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Gordon Gould: Physics And Patents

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As internet connectivity becomes increasingly reliable, the curious among us may stop to wonder whom we have to thank for it. In the case of fiber optic internet, one of the founding fathers is physicist Gordon Gould (1920-2005), inventor of the optical amplifier. Optical amplifiers allow information to travel long distances via an optical technology similar to that of lasers, rather than first converting the information into an electrical signal. Arguably, Gould was also the inventor of the laser itself.

Gordon Gould was born in New York City and grew up in Scarsdale, a New York suburb. He attended Union College where he received a BA in Physics. In 1943 Gould earned an MS in Physics from Yale University for his work in spectroscopy. For the remainder of World War II, Gould worked on the Manhattan Project.

From there, Gould began working out of Columbia University, where his focus shifted to elements which would become the foundation for laser technology. He coined the term LASER, an acronym for "Light Amplification by Stimulated Emission of Radiation," in a notorious notebook, which he was quick to have notarized once he realized the potential implications of his discoveries. But what he did not do was file for a patent before introducing the term to the public at a conference in 1959. This oversight allowed rivals in the field to obtain a laser patent and prevent his from being granted. This launched Gould into a decades-long legal battle dedicated to earning him the recognition he felt he deserved.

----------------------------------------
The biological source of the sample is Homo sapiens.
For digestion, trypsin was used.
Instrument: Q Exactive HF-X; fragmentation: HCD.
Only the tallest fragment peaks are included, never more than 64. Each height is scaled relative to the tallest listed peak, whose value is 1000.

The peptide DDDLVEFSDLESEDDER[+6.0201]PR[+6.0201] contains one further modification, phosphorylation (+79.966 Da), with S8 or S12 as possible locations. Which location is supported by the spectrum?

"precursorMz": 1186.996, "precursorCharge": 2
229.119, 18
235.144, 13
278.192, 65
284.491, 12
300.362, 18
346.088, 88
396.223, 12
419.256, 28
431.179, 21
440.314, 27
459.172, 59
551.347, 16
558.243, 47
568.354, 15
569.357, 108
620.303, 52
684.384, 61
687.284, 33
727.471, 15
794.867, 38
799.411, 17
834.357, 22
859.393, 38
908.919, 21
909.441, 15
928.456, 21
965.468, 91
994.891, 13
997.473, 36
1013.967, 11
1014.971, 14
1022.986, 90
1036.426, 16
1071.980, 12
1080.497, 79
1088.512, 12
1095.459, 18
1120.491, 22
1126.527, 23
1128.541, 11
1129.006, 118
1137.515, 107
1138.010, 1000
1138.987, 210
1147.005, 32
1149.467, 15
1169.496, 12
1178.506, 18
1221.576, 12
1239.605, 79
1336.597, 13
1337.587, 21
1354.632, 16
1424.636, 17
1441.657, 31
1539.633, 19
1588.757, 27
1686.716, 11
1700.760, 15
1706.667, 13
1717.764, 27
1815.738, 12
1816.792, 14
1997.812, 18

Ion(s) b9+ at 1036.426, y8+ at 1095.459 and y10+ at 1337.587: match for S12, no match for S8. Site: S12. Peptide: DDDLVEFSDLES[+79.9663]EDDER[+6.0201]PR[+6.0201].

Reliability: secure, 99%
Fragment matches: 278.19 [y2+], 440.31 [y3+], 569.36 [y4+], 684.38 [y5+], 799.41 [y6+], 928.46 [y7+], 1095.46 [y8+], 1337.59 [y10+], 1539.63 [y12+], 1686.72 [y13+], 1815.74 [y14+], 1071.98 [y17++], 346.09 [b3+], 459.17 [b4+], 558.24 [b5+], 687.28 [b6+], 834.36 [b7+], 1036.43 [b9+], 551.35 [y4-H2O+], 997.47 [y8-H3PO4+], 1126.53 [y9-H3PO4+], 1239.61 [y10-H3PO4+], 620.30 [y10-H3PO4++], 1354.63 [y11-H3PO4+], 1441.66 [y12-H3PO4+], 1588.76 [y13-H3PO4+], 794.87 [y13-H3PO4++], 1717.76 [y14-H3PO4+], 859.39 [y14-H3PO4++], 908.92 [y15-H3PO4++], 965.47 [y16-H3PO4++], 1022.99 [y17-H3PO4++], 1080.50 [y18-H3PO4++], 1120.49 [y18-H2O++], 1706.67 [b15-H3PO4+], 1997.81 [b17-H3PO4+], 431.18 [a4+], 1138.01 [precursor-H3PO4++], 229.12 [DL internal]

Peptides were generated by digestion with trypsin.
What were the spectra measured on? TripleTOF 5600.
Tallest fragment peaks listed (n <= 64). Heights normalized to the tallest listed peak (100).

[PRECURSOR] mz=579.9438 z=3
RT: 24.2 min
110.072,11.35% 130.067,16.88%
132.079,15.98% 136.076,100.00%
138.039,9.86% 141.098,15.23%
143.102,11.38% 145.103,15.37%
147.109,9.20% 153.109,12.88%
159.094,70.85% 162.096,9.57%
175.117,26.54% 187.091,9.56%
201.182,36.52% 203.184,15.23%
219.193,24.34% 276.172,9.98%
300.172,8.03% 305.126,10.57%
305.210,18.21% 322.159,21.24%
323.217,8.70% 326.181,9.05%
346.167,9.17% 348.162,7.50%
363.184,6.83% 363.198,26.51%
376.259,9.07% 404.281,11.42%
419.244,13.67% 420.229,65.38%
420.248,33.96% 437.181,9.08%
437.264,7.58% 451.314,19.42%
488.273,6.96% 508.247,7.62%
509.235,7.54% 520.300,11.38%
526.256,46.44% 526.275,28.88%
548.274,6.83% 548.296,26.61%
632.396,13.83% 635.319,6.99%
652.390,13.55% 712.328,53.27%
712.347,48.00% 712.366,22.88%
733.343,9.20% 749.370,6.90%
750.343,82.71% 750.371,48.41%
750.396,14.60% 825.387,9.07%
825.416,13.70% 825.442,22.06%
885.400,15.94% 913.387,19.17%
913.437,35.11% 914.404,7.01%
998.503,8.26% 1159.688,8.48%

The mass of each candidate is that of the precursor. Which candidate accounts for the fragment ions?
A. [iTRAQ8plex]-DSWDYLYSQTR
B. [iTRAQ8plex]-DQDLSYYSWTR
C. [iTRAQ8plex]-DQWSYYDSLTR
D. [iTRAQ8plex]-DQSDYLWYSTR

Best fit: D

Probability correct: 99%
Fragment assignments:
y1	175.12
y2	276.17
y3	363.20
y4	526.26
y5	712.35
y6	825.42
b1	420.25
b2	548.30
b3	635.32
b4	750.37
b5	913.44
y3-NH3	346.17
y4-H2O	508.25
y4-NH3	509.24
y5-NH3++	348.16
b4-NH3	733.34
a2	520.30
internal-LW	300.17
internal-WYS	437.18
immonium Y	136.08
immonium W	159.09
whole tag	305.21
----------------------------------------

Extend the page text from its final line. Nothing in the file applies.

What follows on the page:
Gould was responsible for so many applications of laser and related technologies, yet much of his life was devoted to these legal disputes over patenting his work so as to secure credit for his inventions. Ultimately, he obtained forty-eight different patents. Amid so much controversy regarding who invented the laser, credit was slow to be given. Thus it was not until 1991 that Gould was inducted into the National Inventors Hall of Fame for Optically Pumped Laser Amplifiers, a key patent he was ultimately granted in 1977. 

Gordon Gould passed away in 2005 of natural causes, but his impact lives on. His laser technology, specifically his patented laser amplifiers, are used for the vast majority of medical, commercial, and industrial laser needs. And again, the internet's reach simply would not be possible without Gould's optical amplifier and his patents on fiber optic communications. The internet and connectivity we enjoy are thanks to many, and this American physicist is one of them. Find places to read more information about the inventor of the optical amplifier.